Trademark holders may face significant issues when goods bearing their marks are manufactured abroad and legally purchased outside the United States, then imported without their consent. These are so-called “gray-market goods.” See Weil Ceramics & Glass, Inc. v. Dash, 878 F.2d 659, 662 n.1 (3d Cir. 1989); K Mart Corp. v. Cartier, Inc., 486 U.S. 281, 285 (1988). The incentive to import gray-market goods into the United States exists because goods intended for certain non-U.S. markets are often cheaper. The products may bear identical trademarks and look very similar to corresponding products authorized for the U.S. market. But the quality may differ—considerably. Gray-market goods may cause a host of problems.
Some of the most pressing problems associated with the unauthorized importation of gray-market products concern regulatory compliance. For example, gray-market products may:
- Not be labeled in English
- Lack required information or warnings on labels or packaging; and
- Contain formulations not approved or intended for the U.S. market
The Food and Drug Administration and other federal and state regulatory bodies may seek to hold the American trademark owner responsible and impose penalties for such violations.
The presence of cheaper gray-market goods may also disrupt relations with authorized U.S. distributors. And consumers who unwittingly buy gray-market goods expecting a certain quality may be severely disappointed. Thus, even if a brand owner manages to stave off sanctions or other immediate disruptions, it can be important take swift action to stop, or at least severely curtail, the importation of gray-market goods.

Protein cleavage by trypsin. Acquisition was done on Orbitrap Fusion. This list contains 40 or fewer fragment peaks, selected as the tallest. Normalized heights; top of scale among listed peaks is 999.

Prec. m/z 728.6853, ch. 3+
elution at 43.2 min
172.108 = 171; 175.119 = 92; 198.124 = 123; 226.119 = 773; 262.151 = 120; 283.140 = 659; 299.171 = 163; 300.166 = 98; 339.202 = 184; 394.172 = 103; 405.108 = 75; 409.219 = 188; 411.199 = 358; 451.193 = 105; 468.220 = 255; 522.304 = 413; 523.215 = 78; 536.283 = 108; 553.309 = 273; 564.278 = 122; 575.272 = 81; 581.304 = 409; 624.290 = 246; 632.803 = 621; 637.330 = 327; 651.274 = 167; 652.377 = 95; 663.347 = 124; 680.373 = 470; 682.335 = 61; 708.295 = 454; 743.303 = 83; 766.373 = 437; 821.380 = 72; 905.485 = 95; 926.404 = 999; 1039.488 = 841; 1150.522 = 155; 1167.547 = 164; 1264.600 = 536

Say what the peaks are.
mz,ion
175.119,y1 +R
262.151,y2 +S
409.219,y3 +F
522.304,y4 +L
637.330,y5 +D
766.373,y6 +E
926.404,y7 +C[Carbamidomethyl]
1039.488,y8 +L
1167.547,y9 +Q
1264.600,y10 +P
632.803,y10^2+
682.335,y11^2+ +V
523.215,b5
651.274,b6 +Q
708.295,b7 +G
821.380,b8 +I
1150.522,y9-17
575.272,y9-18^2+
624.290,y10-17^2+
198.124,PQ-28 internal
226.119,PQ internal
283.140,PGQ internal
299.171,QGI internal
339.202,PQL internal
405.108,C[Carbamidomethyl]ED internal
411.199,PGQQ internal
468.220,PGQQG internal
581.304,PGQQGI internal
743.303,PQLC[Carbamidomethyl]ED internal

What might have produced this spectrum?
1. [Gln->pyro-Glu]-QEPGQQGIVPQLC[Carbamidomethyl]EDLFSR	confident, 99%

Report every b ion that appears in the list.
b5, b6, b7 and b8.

The primary federal trademark statue in the United States, the Lanham Act, may provide one route to relief. Practical problems, however, such as identifying who is importing the offending goods and determining where they are amenable to suit may prove insurmountable. And in any given case, the costs and risks of litigation may outweigh the expected returns. Nevertheless, for companies facing the unauthorized importation of gray-market goods, pursuing Lanham Act relief is something to consider.
Are Lanham Act claims possible when a defendant acquired the trademark holder’s authorized products (albeit outside of the United States)? The answer, it turns out, is at least sometimes yes. Claims for trademark infringement, false designation of origin and unfair competition, and trademark dilution against defendants selling and distributing unauthorized gray-market goods have all recently survived dismissal. See, e.g., Nestle USA, Inc., et al. v. Ultra Distribuciones Mundiales S.A. DE C.V., et al., No. 5:20-CV-384-DAE (W.D. Tex., Feb. 1, 2021).
If you have a potential gray-market or other Lanham Act issue, contact Elizabeth Brannen.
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